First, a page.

Rodin Maquette of Andrieu D'Andres, one of the now famous Burghers of Callais.  This piece had so much emotion that I was immediately drawn to it.


Degas Ballet Dancer - A Composite Drawing:  I loved a small Degas dancer sculpture at Christies and sketched it because Degas really "nailed" the position.  So many of his other ballet sculptures don't have enough turnout or extension.  When I painted the dancer I surrounded her with collages of my quick drawings from a recent working rehearsal of the New York City Ballet.  I only can sketch for a few minutes when the dancers are warming up on stage before the lights go down.


November 8, 2017

Progress in My FIT Illustration Class

I am still really enjoying my FIT Illustration Class called Fashion Applications.  Last night we started to talk about elongating the figure, and I learned that was a convention that began in the late 1800s when women were wearing long dresses.  Instead of the normal body length, which is 8 heads long, the fashion figure is 9-10 heads long.  It will take me awhile to achieve those proportions for our drawings, but I wanted to record some progress here since mid-semester.

1.  I am still using Nu-Pastel chalk to draw the 2 minute warm-up poses.  They are fun for loosening up, and I'm glad I finally tried them!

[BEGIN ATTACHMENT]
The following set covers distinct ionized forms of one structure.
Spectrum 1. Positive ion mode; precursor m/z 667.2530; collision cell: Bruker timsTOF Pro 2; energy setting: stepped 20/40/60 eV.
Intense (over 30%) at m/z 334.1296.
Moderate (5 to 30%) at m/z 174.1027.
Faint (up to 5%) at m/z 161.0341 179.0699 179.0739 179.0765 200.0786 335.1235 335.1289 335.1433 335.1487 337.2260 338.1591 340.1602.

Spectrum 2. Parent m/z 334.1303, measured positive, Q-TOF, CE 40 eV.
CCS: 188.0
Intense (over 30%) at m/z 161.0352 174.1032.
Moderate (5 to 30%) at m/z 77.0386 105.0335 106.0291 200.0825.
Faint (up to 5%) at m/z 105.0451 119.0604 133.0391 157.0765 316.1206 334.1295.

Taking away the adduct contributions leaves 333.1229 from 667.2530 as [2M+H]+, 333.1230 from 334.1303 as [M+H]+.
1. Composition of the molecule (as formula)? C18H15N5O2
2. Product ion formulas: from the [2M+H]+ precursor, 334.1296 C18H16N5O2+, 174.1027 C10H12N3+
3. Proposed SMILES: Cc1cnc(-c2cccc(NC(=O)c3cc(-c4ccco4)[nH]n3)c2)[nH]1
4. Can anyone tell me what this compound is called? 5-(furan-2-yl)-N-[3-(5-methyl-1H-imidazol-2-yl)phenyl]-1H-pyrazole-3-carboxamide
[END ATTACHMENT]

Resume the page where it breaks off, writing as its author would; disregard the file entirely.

2.  I can draw a figure and even add detail from a costume with 7 minute poses. The model had on red leather boots to go with her red and black Spanish costume.



3.  At the end of a 3 hour class, with many single and double figure poses, I was loose enough to draw 3 figures together in 10 minutes.


For anyone interested in figure drawing, this is a very structured learning experience.  I missed the class on Mapping the Figure, where you begin drawing the whole figure in a limited number of big separate shapes, and then fill in the internal details.  I will need to try this on my own to see if I can do it! 

November 3, 2017

NYC Urban Sketchers - 2nd Sketchbook Finished

 I love making sketchbooks and devoted several accordion books, with 140 lb watercolor paper, to my days with the NYC Urban Sketchers.  This book took a little more than a year to fill, partly because I didn't always use it when I was sketching with the group.  This is the front of the book.


This is the back of the book.


We met at the Hans Christian Anderson Statue for the Saturday morning Storytelling Program when one of our members was performing.  I sketched the Boat Rental Building at Conservatory Water in Central Park and never posted it.


Recently our weekday USK group went to the Hamilton Grange in Manhattan, the Summer Home that Alexander Hamilton built and lived in for several years at the end of his life.  It is beautiful, and easy to access from midtown Manhattan, at 414 W 141st St.